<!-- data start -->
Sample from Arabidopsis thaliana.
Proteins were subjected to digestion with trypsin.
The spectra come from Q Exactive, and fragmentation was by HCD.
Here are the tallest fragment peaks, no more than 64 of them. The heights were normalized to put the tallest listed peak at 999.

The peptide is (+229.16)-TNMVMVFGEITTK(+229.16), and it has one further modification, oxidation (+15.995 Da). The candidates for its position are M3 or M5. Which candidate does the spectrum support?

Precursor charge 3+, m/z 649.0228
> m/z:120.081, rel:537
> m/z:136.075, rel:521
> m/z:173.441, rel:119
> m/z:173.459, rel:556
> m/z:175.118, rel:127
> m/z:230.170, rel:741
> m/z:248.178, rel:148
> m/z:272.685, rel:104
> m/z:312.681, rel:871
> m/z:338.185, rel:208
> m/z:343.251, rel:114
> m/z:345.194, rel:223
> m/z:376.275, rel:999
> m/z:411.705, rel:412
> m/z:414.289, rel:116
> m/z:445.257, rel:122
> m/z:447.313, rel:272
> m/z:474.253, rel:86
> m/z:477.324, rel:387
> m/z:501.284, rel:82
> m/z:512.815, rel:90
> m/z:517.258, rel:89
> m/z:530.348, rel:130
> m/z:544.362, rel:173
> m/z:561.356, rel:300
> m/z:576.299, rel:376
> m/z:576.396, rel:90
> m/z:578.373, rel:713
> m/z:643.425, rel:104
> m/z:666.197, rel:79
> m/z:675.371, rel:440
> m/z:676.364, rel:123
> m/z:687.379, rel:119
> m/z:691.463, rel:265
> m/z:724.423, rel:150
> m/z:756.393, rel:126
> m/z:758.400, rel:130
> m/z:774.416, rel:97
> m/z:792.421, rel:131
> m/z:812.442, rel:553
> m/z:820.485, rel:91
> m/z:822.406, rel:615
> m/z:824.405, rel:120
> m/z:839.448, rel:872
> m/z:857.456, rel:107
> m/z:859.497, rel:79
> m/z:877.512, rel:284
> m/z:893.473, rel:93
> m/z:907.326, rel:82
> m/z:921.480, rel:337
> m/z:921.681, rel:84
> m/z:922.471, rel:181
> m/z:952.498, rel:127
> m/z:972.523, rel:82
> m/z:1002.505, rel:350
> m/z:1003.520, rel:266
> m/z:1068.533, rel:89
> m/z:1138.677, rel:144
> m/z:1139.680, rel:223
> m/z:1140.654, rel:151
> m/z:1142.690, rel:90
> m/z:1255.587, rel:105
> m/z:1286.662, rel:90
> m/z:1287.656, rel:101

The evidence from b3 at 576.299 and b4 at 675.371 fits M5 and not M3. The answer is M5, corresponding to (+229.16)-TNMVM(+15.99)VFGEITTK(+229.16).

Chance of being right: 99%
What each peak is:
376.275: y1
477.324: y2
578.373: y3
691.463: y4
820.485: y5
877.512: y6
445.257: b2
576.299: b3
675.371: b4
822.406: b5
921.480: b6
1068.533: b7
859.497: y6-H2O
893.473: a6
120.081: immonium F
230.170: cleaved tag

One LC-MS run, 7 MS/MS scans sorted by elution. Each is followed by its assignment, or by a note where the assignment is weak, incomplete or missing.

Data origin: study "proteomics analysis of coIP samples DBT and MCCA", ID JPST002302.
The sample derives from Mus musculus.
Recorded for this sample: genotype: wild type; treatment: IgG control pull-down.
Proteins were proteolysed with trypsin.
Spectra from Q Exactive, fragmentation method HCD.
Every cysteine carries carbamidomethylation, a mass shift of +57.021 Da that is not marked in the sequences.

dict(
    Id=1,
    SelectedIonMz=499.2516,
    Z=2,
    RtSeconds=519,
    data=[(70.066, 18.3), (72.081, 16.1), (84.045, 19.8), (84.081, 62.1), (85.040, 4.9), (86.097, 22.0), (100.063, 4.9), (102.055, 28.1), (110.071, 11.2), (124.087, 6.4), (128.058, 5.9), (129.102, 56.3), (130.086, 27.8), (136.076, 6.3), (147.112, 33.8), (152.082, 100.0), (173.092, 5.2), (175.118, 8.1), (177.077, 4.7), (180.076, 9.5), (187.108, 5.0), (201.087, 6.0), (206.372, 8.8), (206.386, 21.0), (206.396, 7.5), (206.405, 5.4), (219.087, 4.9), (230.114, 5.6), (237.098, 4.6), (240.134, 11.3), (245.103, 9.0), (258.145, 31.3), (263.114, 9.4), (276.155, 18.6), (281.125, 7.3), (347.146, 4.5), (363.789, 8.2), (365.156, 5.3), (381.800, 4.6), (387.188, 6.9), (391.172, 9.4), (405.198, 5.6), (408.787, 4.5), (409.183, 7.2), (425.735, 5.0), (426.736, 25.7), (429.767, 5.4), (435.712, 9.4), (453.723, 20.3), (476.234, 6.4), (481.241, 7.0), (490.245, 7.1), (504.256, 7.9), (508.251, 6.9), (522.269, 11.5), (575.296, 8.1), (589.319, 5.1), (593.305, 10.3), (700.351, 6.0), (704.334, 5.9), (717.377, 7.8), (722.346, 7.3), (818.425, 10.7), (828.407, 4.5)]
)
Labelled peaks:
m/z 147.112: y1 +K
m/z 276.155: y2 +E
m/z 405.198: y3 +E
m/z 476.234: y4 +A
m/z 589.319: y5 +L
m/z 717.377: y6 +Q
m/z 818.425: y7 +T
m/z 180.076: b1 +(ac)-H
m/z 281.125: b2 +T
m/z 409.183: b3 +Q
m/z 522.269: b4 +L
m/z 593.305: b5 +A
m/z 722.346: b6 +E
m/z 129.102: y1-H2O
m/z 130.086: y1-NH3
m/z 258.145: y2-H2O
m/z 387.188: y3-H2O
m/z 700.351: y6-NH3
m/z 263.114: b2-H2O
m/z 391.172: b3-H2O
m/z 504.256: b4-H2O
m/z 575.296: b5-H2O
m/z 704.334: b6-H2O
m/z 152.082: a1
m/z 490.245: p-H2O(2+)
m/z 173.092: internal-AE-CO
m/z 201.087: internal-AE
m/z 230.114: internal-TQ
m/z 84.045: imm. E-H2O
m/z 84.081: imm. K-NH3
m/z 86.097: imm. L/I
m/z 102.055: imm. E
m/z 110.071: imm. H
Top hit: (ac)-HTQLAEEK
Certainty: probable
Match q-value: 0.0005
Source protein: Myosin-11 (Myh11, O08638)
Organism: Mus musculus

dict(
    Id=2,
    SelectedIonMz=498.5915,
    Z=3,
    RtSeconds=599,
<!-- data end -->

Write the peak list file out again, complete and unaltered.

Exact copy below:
Sample from Arabidopsis thaliana.
Proteins were subjected to digestion with trypsin.
The spectra come from Q Exactive, and fragmentation was by HCD.
Here are the tallest fragment peaks, no more than 64 of them. The heights were normalized to put the tallest listed peak at 999.

The peptide is (+229.16)-TNMVMVFGEITTK(+229.16), and it has one further modification, oxidation (+15.995 Da). The candidates for its position are M3 or M5. Which candidate does the spectrum support?

Precursor charge 3+, m/z 649.0228
> m/z:120.081, rel:537
> m/z:136.075, rel:521
> m/z:173.441, rel:119
> m/z:173.459, rel:556
> m/z:175.118, rel:127
> m/z:230.170, rel:741
> m/z:248.178, rel:148
> m/z:272.685, rel:104
> m/z:312.681, rel:871
> m/z:338.185, rel:208
> m/z:343.251, rel:114
> m/z:345.194, rel:223
> m/z:376.275, rel:999
> m/z:411.705, rel:412
> m/z:414.289, rel:116
> m/z:445.257, rel:122
> m/z:447.313, rel:272
> m/z:474.253, rel:86
> m/z:477.324, rel:387
> m/z:501.284, rel:82
> m/z:512.815, rel:90
> m/z:517.258, rel:89
> m/z:530.348, rel:130
> m/z:544.362, rel:173
> m/z:561.356, rel:300
> m/z:576.299, rel:376
> m/z:576.396, rel:90
> m/z:578.373, rel:713
> m/z:643.425, rel:104
> m/z:666.197, rel:79
> m/z:675.371, rel:440
> m/z:676.364, rel:123
> m/z:687.379, rel:119
> m/z:691.463, rel:265
> m/z:724.423, rel:150
> m/z:756.393, rel:126
> m/z:758.400, rel:130
> m/z:774.416, rel:97
> m/z:792.421, rel:131
> m/z:812.442, rel:553
> m/z:820.485, rel:91
> m/z:822.406, rel:615
> m/z:824.405, rel:120
> m/z:839.448, rel:872
> m/z:857.456, rel:107
> m/z:859.497, rel:79
> m/z:877.512, rel:284
> m/z:893.473, rel:93
> m/z:907.326, rel:82
> m/z:921.480, rel:337
> m/z:921.681, rel:84
> m/z:922.471, rel:181
> m/z:952.498, rel:127
> m/z:972.523, rel:82
> m/z:1002.505, rel:350
> m/z:1003.520, rel:266
> m/z:1068.533, rel:89
> m/z:1138.677, rel:144
> m/z:1139.680, rel:223
> m/z:1140.654, rel:151
> m/z:1142.690, rel:90
> m/z:1255.587, rel:105
> m/z:1286.662, rel:90
> m/z:1287.656, rel:101

The evidence from b3 at 576.299 and b4 at 675.371 fits M5 and not M3. The answer is M5, corresponding to (+229.16)-TNMVM(+15.99)VFGEITTK(+229.16).

Chance of being right: 99%
What each peak is:
376.275: y1
477.324: y2
578.373: y3
691.463: y4
820.485: y5
877.512: y6
445.257: b2
576.299: b3
675.371: b4
822.406: b5
921.480: b6
1068.533: b7
859.497: y6-H2O
893.473: a6
120.081: immonium F
230.170: cleaved tag

One LC-MS run, 7 MS/MS scans sorted by elution. Each is followed by its assignment, or by a note where the assignment is weak, incomplete or missing.

Data origin: study "proteomics analysis of coIP samples DBT and MCCA", ID JPST002302.
The sample derives from Mus musculus.
Recorded for this sample: genotype: wild type; treatment: IgG control pull-down.
Proteins were proteolysed with trypsin.
Spectra from Q Exactive, fragmentation method HCD.
Every cysteine carries carbamidomethylation, a mass shift of +57.021 Da that is not marked in the sequences.

dict(
    Id=1,
    SelectedIonMz=499.2516,
    Z=2,
    RtSeconds=519,
    data=[(70.066, 18.3), (72.081, 16.1), (84.045, 19.8), (84.081, 62.1), (85.040, 4.9), (86.097, 22.0), (100.063, 4.9), (102.055, 28.1), (110.071, 11.2), (124.087, 6.4), (128.058, 5.9), (129.102, 56.3), (130.086, 27.8), (136.076, 6.3), (147.112, 33.8), (152.082, 100.0), (173.092, 5.2), (175.118, 8.1), (177.077, 4.7), (180.076, 9.5), (187.108, 5.0), (201.087, 6.0), (206.372, 8.8), (206.386, 21.0), (206.396, 7.5), (206.405, 5.4), (219.087, 4.9), (230.114, 5.6), (237.098, 4.6), (240.134, 11.3), (245.103, 9.0), (258.145, 31.3), (263.114, 9.4), (276.155, 18.6), (281.125, 7.3), (347.146, 4.5), (363.789, 8.2), (365.156, 5.3), (381.800, 4.6), (387.188, 6.9), (391.172, 9.4), (405.198, 5.6), (408.787, 4.5), (409.183, 7.2), (425.735, 5.0), (426.736, 25.7), (429.767, 5.4), (435.712, 9.4), (453.723, 20.3), (476.234, 6.4), (481.241, 7.0), (490.245, 7.1), (504.256, 7.9), (508.251, 6.9), (522.269, 11.5), (575.296, 8.1), (589.319, 5.1), (593.305, 10.3), (700.351, 6.0), (704.334, 5.9), (717.377, 7.8), (722.346, 7.3), (818.425, 10.7), (828.407, 4.5)]
)
Labelled peaks:
m/z 147.112: y1 +K
m/z 276.155: y2 +E
m/z 405.198: y3 +E
m/z 476.234: y4 +A
m/z 589.319: y5 +L
m/z 717.377: y6 +Q
m/z 818.425: y7 +T
m/z 180.076: b1 +(ac)-H
m/z 281.125: b2 +T
m/z 409.183: b3 +Q
m/z 522.269: b4 +L
m/z 593.305: b5 +A
m/z 722.346: b6 +E
m/z 129.102: y1-H2O
m/z 130.086: y1-NH3
m/z 258.145: y2-H2O
m/z 387.188: y3-H2O
m/z 700.351: y6-NH3
m/z 263.114: b2-H2O
m/z 391.172: b3-H2O
m/z 504.256: b4-H2O
m/z 575.296: b5-H2O
m/z 704.334: b6-H2O
m/z 152.082: a1
m/z 490.245: p-H2O(2+)
m/z 173.092: internal-AE-CO
m/z 201.087: internal-AE
m/z 230.114: internal-TQ
m/z 84.045: imm. E-H2O
m/z 84.081: imm. K-NH3
m/z 86.097: imm. L/I
m/z 102.055: imm. E
m/z 110.071: imm. H
Top hit: (ac)-HTQLAEEK
Certainty: probable
Match q-value: 0.0005
Source protein: Myosin-11 (Myh11, O08638)
Organism: Mus musculus

dict(
    Id=2,
    SelectedIonMz=498.5915,
    Z=3,
    RtSeconds=599,